“Who wants classical 78s?” he said. “It wasn’t a major haul.”

But when he got home, he started searching online for information about the composition “Railroads on Parade,” which he had never heard of. There were descriptions of the pageant at the fair, but no mention of any recordings. He realized he had found the grail: a recording that did not appear to exist anywhere else.

“This was just so out of the realm,” he said. “You don’t think you’re going to find lost historic recordings.”

He contacted the Weill foundation and Weill scholars, and learned more about the music and the fair. “The fair had its own radio station,” said Bruce D. McClung, who is writing a book about the music at the 1939 and 1940 fair, which included original works by Aaron Copland, George and Ira Gershwin, William Grant Still and others. The four discs Mr. Walker found were probably made for a broadcast from the fairgrounds, Mr. McClung said, though it was impossible to tell whether they were ever broadcast.

The work itself was an odd pastiche: songs like “15 Miles on the Erie Canal” blended with original music, part of a pageant looking backward at the history of railroading, rather than forward to the trains of tomorrow.

“It’s a curiosity more than a masterpiece,” said Leon Botstein, president of Bard College and music director of the American Symphony Orchestra, who in 1992 conducted a truncated work based on “Railroads on Parade” at Carnegie Hall. Mr. Botstein described the pageant as an experiment between the great works that preceded it, like “The Threepenny Opera,” and the Broadway successes that followed it, like “Lost in the Stars.”

“He’s trying to find his way into an American idiom,” Mr. Botstein said of Weill. “It’s really an amazing transformation.”

The more Mr. Walker learned, the more nervous he became about keeping the discs, which tend to be fragile. What if they broke? What if a pipe burst? He wrote to record companies about releasing the music but got no replies. “I wanted to do the right thing,” he said. “I’m on my own. You have to protect the work. This is what we leave behind.”

He advertised the discs for sale on eBay for $40,000. No one answered.

Finally, in 2009, through the Weill scholar Stephen Hinton, he sold the 12-inch discs to Stanford University’s Archive of Recorded Sound. But that left the music itself, to which he retained the rights, to be dealt with.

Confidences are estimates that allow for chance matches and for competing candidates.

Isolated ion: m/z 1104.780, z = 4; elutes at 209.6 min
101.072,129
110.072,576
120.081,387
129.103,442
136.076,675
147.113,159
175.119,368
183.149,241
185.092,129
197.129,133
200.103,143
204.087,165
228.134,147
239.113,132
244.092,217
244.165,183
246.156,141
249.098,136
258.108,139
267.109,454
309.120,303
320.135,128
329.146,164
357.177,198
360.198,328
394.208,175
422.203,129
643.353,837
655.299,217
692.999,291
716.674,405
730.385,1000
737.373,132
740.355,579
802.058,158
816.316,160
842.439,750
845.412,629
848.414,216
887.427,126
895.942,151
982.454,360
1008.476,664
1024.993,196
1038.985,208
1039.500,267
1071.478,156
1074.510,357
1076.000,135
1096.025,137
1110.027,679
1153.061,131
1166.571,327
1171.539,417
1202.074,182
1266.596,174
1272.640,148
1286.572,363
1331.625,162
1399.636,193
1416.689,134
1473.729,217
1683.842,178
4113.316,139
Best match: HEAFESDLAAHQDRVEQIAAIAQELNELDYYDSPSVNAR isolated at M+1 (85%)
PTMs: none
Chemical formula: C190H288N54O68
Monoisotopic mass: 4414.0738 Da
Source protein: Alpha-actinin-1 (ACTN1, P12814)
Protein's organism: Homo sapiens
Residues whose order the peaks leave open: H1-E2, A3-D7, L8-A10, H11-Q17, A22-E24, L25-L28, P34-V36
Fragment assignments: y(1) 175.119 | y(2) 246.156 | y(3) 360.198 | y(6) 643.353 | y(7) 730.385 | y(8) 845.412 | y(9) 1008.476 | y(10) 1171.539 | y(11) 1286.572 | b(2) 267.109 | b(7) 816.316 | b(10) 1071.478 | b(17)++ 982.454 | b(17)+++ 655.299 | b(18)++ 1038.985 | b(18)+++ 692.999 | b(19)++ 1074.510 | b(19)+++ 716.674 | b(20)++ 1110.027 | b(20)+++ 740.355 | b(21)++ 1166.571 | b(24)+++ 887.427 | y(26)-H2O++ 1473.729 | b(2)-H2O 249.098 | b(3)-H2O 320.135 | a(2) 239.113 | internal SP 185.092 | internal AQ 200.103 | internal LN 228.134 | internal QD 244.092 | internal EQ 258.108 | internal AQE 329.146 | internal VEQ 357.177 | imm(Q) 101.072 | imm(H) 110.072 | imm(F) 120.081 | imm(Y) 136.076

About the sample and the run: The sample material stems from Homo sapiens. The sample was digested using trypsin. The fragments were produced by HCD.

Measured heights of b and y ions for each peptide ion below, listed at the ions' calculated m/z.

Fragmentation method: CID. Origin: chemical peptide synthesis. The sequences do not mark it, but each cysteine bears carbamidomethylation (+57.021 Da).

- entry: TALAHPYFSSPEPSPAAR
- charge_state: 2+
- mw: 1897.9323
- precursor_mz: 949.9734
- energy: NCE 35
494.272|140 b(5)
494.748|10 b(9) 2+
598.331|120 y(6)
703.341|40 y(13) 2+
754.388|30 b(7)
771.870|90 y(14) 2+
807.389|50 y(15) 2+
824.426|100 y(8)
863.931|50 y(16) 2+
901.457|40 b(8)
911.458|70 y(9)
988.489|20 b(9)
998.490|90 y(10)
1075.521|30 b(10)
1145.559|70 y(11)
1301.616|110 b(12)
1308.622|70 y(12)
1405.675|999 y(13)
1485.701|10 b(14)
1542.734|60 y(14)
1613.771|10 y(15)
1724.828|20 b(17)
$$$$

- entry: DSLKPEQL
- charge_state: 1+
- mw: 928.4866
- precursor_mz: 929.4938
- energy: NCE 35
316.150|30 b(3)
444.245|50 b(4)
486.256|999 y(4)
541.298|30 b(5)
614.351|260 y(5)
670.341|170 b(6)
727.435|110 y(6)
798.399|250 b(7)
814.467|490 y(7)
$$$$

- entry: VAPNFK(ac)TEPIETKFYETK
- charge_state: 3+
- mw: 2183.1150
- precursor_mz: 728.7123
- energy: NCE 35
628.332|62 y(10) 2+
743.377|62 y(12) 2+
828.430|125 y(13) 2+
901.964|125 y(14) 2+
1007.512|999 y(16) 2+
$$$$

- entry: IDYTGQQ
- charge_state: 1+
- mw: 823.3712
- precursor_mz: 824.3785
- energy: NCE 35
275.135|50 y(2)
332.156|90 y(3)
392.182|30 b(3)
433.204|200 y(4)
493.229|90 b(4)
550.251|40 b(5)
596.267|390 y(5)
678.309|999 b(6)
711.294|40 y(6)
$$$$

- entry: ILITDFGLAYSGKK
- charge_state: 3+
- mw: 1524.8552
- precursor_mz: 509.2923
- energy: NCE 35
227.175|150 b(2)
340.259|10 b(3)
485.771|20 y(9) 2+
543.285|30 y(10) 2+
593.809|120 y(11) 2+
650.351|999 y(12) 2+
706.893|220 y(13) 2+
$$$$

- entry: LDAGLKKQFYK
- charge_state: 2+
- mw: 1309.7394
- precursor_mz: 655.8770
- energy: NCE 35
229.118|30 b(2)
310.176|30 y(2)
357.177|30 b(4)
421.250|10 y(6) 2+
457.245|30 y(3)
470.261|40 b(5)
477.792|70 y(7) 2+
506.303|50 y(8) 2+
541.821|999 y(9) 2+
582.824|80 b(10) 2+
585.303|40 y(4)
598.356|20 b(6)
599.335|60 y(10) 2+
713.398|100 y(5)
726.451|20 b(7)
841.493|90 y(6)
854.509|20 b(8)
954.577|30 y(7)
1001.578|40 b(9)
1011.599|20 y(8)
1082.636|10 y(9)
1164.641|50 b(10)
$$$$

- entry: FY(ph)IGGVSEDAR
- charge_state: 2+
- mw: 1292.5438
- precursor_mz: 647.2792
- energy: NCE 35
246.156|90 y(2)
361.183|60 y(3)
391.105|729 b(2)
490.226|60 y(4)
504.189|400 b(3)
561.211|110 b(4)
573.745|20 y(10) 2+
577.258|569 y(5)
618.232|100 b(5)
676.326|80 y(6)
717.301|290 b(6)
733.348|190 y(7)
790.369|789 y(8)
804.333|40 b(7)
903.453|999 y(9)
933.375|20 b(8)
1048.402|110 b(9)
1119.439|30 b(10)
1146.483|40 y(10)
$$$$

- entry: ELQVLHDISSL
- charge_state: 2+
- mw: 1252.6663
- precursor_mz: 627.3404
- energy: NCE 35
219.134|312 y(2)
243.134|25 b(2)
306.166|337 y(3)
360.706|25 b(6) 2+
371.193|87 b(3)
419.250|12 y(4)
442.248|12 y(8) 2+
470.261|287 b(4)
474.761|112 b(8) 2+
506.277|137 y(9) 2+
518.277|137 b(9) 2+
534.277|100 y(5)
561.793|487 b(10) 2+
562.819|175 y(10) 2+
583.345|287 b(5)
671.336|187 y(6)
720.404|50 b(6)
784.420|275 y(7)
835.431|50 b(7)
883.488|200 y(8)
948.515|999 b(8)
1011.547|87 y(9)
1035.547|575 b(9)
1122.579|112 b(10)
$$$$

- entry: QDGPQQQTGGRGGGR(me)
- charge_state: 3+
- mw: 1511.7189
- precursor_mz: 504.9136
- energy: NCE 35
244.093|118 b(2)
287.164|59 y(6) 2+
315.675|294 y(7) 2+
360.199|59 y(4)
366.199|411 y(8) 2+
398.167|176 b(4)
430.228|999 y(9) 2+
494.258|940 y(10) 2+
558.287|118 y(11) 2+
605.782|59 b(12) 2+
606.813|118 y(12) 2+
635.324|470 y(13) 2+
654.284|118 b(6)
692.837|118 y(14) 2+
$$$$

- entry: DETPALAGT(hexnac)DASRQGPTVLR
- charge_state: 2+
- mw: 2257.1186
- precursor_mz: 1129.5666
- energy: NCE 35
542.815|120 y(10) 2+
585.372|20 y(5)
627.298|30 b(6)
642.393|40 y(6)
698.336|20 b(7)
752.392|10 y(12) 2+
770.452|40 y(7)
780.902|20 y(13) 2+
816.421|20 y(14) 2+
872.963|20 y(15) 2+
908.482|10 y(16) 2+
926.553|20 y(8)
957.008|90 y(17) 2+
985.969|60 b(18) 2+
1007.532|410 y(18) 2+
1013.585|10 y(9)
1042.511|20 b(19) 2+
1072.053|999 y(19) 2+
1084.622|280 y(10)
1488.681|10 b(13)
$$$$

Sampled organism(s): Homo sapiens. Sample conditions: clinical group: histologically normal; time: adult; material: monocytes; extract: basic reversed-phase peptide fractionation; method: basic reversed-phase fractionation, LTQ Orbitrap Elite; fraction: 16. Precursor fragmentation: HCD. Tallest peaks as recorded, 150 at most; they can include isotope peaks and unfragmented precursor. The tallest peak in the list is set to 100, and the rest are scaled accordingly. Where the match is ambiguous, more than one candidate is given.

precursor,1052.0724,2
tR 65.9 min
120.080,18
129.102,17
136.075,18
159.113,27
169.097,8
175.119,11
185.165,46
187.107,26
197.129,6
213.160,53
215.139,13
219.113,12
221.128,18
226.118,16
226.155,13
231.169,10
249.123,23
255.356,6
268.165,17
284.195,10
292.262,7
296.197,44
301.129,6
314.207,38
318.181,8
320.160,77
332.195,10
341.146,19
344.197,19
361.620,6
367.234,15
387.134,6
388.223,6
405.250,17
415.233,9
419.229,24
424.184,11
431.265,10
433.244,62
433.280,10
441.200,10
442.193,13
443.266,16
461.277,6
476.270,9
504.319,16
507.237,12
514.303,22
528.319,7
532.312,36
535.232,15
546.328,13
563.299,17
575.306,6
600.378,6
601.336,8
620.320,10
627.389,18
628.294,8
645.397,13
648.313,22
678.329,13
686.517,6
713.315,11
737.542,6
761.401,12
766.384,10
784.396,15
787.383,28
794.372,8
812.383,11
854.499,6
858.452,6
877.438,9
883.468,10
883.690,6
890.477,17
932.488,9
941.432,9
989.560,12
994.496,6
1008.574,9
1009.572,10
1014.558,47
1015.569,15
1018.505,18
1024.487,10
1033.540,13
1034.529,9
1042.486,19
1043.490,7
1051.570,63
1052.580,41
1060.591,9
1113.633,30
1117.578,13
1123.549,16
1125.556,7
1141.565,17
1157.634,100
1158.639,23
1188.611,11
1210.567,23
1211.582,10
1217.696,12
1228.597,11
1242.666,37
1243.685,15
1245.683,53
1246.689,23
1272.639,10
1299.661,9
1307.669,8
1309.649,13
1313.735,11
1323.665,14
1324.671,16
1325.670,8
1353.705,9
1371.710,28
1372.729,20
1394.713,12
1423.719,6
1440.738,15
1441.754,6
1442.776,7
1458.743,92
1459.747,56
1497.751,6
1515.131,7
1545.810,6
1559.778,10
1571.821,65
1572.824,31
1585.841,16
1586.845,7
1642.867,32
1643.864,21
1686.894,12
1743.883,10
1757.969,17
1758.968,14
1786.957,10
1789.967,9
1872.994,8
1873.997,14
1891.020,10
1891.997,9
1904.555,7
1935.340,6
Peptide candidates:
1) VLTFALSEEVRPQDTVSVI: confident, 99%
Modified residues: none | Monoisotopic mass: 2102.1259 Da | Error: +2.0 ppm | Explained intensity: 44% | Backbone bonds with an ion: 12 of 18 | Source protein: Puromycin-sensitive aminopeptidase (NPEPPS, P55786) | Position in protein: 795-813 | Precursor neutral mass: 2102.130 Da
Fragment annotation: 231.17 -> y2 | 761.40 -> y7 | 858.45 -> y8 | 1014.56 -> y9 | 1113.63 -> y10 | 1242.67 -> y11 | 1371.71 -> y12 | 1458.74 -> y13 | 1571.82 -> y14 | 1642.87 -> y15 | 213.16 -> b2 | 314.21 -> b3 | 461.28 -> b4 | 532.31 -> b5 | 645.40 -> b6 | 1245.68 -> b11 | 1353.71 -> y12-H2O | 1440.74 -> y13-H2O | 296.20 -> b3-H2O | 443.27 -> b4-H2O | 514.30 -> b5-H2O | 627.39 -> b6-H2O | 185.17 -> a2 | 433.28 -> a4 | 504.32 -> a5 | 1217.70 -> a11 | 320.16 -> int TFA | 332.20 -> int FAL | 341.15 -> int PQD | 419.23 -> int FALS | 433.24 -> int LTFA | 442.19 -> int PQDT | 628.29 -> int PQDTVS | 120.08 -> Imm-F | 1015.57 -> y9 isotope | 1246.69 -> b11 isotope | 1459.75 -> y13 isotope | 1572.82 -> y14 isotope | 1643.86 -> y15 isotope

On a recent afternoon in his apartment, Mr. Walker cranked up the volume on an unreleased 78 by the Del-Vikings, the doo-wop group: the music was explosively infectious and his alone to enjoy in the privacy of his home. The record’s sheer manic energy filled him with joy.

Ozier Muhammad/The New York Times
DISCOVERY Guy Walker found a Kurt Weill recording from “Railroads on Parade.”

“It. Does. Not. Get. Better,” he shouted above the blare. But he did not want the same fate to befall the Weill recordings, which now can only be heard at Stanford. So he did what he felt the recordings deserved: after hiring a sound restorer, who worked on the recordings for two and a half years, Mr. Walker plans to release the music on CD this month, packaged with a reproduction of the original program and liner notes by Mr. McClung, for $24.99.

For Mr. Walker, it is an act of vindication for all his energies spent collecting, and a chance to advance his view of the World’s Fair. “People don’t like it when I say this,” he said, “but there was an incredible gathering of the tribes there, same as there was at Woodstock.”

He did not linger in his reverie. Though he registered the copyright for the recordings, he said, already a publisher has contacted him seeking compensation. “Come,” he says to publishers claiming an interest in the music, adding: “Because it’s pennies.”

In the meantime, he said, he is still searching for other rarities, for collector’s items to be collected.

“This has been a full-time job,” he said. “I feel I’ve taken my life into my own hands doing this. No one was going to produce it.”

He added, “I’m a record company now.” Pause. “So now what do I do?”